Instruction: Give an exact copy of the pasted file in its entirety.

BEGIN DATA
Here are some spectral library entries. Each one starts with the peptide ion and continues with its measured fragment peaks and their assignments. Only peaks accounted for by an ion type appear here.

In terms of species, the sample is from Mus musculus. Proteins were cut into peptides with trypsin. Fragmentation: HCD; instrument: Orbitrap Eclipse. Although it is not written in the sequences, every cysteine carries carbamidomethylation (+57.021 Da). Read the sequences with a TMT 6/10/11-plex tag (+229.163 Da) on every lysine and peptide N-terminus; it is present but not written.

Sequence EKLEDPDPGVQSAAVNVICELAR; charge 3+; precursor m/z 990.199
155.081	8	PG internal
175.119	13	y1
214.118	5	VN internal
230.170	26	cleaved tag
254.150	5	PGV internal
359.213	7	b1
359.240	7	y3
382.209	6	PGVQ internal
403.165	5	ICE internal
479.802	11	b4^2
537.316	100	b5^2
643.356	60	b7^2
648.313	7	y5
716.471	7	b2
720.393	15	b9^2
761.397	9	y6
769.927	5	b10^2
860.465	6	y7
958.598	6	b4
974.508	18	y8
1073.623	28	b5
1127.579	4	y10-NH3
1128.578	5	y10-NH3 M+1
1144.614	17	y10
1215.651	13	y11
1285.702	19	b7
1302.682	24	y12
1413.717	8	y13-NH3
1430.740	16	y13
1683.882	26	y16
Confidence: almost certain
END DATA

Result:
Here are some spectral library entries. Each one starts with the peptide ion and continues with its measured fragment peaks and their assignments. Only peaks accounted for by an ion type appear here.

In terms of species, the sample is from Mus musculus. Proteins were cut into peptides with trypsin. Fragmentation: HCD; instrument: Orbitrap Eclipse. Although it is not written in the sequences, every cysteine carries carbamidomethylation (+57.021 Da). Read the sequences with a TMT 6/10/11-plex tag (+229.163 Da) on every lysine and peptide N-terminus; it is present but not written.

Sequence EKLEDPDPGVQSAAVNVICELAR; charge 3+; precursor m/z 990.199
155.081	8	PG internal
175.119	13	y1
214.118	5	VN internal
230.170	26	cleaved tag
254.150	5	PGV internal
359.213	7	b1
359.240	7	y3
382.209	6	PGVQ internal
403.165	5	ICE internal
479.802	11	b4^2
537.316	100	b5^2
643.356	60	b7^2
648.313	7	y5
716.471	7	b2
720.393	15	b9^2
761.397	9	y6
769.927	5	b10^2
860.465	6	y7
958.598	6	b4
974.508	18	y8
1073.623	28	b5
1127.579	4	y10-NH3
1128.578	5	y10-NH3 M+1
1144.614	17	y10
1215.651	13	y11
1285.702	19	b7
1302.682	24	y12
1413.717	8	y13-NH3
1430.740	16	y13
1683.882	26	y16
Confidence: almost certain